One of my designated duties as a digital initiatives fellow involves the researching and writing authentic definitions for Tony Hillerman's children's story The Boy Who Made Dragonfly. The setting is the ancient village of Ha'wi-k'uh where the Zuni or A'shiwi people still live today. Adopted from ethnologist Frank Cushing's retelling of this A'shiwi tale, its cautionary tone warns against wanton wastefulness and stresses the importance of caring for one's neighbors.
by Sophie Ell
Quite a few challenges accompany the process of writing encyclopedic entries for the eHillerman portal. We encounter fictitious locations, Navajo terminology that is difficult to translate, and various Native American traditions and beliefs that we do our best to research and describe, although as cultural outsiders, ultimately they are impossible for us to fully grasp. On a more technical level, we must at times compress large amounts of substantial information into manageable reflections fit for our expanding encyclopedia.
As a Master’s candidate in American Studies at the University of New Mexico, working with Hillerman’s manuscript of The Ghostway sparked insights and vital connections with my own research in critical indigenous studies. A close reading that emphasizes historical events as they relate to contemporary struggles within Native American communities may enhance our understanding of the real and metaphorical ghosts that haunt our national consciousness.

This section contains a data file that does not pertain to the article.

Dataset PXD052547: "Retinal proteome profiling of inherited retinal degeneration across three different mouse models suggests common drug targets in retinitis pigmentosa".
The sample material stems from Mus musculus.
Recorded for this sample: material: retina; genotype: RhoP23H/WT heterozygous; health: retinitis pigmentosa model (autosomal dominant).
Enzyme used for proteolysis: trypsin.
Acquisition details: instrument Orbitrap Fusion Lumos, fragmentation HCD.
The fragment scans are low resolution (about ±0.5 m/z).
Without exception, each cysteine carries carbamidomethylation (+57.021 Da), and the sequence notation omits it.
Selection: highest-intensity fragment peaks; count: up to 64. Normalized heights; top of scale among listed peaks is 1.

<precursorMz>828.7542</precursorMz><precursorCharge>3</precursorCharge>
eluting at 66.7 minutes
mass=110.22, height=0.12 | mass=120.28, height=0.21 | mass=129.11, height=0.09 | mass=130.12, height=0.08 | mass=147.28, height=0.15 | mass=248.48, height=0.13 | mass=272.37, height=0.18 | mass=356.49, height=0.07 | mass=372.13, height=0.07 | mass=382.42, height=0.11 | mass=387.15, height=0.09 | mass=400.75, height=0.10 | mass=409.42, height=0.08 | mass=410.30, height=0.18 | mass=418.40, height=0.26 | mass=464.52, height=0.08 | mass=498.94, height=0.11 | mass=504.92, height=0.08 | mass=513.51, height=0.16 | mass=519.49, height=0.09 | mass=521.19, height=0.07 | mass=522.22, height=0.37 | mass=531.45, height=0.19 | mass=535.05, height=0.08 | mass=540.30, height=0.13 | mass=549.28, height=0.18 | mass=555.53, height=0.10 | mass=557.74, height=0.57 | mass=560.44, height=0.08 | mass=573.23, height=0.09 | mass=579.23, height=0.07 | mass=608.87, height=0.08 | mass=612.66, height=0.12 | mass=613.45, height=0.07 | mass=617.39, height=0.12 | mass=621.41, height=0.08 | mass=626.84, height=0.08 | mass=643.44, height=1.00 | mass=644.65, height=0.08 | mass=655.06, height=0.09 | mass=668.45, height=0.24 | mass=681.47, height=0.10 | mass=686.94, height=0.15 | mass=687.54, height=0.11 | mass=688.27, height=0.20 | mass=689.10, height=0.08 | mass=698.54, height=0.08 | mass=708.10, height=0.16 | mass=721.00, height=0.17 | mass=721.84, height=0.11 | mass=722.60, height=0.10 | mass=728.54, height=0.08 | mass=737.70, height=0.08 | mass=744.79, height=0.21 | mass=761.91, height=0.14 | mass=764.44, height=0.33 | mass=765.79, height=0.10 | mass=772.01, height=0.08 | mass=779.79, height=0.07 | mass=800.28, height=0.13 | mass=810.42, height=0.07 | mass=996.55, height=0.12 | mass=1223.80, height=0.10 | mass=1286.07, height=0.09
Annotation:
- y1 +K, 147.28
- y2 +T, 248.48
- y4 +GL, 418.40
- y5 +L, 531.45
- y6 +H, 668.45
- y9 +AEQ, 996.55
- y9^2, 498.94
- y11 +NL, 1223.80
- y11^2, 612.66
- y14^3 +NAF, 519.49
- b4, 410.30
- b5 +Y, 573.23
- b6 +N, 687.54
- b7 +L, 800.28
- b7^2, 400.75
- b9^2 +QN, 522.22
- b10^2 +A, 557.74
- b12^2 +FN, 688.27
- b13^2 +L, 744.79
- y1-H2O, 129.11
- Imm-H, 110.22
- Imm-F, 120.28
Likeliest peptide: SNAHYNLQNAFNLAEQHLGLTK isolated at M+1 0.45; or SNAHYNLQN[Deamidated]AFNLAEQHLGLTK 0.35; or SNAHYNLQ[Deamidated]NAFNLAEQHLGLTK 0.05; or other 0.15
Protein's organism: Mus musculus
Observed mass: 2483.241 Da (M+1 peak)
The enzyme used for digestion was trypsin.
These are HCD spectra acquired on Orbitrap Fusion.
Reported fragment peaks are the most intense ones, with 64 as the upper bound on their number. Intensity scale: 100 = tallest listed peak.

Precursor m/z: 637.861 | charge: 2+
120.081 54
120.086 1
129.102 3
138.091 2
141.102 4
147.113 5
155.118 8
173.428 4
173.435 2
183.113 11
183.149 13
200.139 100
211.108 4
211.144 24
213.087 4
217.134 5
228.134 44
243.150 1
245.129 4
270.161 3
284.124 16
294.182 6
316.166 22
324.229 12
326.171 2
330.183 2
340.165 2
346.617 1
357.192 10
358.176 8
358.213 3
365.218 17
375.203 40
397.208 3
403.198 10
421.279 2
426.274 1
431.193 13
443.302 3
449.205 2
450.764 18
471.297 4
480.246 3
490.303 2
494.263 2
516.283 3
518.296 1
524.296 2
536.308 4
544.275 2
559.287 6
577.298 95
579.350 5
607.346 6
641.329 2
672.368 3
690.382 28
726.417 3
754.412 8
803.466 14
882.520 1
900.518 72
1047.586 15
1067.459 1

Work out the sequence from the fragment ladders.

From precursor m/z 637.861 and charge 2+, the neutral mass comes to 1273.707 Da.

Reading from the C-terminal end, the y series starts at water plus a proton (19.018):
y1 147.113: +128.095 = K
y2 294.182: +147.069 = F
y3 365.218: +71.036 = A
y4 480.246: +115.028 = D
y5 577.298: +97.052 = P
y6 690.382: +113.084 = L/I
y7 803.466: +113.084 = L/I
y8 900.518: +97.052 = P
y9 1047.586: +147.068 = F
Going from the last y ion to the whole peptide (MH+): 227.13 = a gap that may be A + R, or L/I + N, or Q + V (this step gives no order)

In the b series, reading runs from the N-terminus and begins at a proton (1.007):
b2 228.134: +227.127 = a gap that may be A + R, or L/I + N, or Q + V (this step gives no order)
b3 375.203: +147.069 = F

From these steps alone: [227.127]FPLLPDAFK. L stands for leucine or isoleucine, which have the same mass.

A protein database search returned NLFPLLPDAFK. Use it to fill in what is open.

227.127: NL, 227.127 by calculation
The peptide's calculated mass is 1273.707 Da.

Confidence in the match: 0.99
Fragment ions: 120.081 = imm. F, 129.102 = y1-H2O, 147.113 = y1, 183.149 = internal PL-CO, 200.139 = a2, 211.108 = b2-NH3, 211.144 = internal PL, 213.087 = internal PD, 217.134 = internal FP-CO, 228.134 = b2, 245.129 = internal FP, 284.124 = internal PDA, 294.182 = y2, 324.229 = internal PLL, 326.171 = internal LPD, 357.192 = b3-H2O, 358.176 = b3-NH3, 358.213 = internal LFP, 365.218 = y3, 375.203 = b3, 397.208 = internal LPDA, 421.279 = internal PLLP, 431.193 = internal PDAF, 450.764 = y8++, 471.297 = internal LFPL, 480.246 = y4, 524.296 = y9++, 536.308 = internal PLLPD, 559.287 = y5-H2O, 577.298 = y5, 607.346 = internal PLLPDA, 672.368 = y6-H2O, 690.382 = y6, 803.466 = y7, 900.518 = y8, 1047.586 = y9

The sun is out, but the air is cold, very cold. The Hillerman Project team of graduate fellows is back to work after a long and satisfying winter break. The Sandia Mountains, visible from just about every corner in Albuquerque, have strings, ropes, and knots of white draped all over them. The temperatures at night drop well below freezing point, and a persistent layer of frost sticks to the windshield in the morning.